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Trio for Clarinet, Cello and Piano

Archduke Rudolph of Austria - Trio for Pinaoforte, Clarinet and Violoncello

As well as being the dedicatee of a formidable number of Beethoven’s works- including his fourth and fifth piano concertos, his last piano trio, piano sonata and violin sonata, Fidelio and the Missa Solemnis (the latter planned to celebrate his installation as Archibishop of Olmütz) – Rudolph was an accomplished composer; his works include a set of forty Variations on a theme by Beethoven, a fugai variation on a theme by Diabelli which prompted Beethoven to write his most monumental work in variation form, and various other piano pieces; songs; a Sonata for clarinet and piano; and the Trio for piano, clarinet and cello which is recorded here.

The clarinet sonata was written for count Ferdinand Troyer, an amateur clarinettist for whom Schubert was to compose his Octet in 1824, and it may safely be assumed that the Trio was also intended for Troyer. The autograph score (in the Moravian Museum, Brno) consists of three complete movements, an Allegro moderato, a Theme and Variations, and a Scherzo; there are also a few bars of a concluding Rondo.   The first movement is in sonata form, with an ambling, expansive first subject (begun by the clarinet) and a family second subject introduced by the clarinet to a pizzicato accompaniment on the cello. The development, surprisingly, makes no use of this promising material, but is concerned almost exclusively with the music of the closing pages of the exposition with its minor key inflections and its prominent four-note grupetto; this neglect is, however made good in the coda. The scherzo is based on an angular and rather sinister theme in G minor, but the major tonalities of B flat and G exert a strong pull on the music, there is a ländler-like Trio in E flat major, in the style of an accompanied duet for clarinet and cello, and, in conclusion, a rheotorical coda. The theme of the variations, which here constitute, the last movement, is from the Octet, Op.12 for piano, two violins, two cellos, clarinet and two horns, by Prince Louise Ferdinand of Prussia (1772-1806), another gifted royal amateur musician whose piano playing Beethoven rated as superior to Hummel’s. The basic key of the movement is B flat major, but the fourth of the five variations is in a sombre B flat minor; Archduke Rudloph also paid Beethoven – and perhaps Louise Ferdinand as well – a compliment in coring the first of them for piano solo.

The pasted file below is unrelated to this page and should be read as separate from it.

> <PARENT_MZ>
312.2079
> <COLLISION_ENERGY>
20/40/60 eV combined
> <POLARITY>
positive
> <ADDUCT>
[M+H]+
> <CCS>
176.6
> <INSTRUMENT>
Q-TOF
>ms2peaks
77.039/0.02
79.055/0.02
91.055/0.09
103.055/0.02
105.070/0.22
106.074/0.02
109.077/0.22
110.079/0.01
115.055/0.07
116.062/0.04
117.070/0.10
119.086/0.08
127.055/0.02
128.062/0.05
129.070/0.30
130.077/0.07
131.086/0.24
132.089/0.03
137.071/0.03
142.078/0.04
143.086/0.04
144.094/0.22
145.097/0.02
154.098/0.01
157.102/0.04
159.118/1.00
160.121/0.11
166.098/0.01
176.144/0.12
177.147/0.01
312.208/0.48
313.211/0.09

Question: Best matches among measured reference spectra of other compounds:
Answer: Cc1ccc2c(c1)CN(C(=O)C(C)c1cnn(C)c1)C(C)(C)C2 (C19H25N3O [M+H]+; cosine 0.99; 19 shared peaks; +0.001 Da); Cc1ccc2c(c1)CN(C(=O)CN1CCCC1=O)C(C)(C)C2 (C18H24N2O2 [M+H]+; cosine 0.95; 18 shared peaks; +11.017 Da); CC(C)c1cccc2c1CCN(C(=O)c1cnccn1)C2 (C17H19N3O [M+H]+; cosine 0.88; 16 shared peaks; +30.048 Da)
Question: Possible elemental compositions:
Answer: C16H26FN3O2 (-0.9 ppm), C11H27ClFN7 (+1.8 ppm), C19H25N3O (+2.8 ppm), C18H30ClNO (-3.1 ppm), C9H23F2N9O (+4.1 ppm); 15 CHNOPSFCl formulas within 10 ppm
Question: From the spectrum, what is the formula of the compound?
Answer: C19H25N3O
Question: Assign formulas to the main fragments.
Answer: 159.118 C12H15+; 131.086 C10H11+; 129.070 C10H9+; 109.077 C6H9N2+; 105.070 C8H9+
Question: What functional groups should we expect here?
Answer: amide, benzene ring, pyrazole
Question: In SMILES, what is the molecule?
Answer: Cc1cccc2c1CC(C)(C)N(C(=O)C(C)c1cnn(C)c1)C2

Robin Golding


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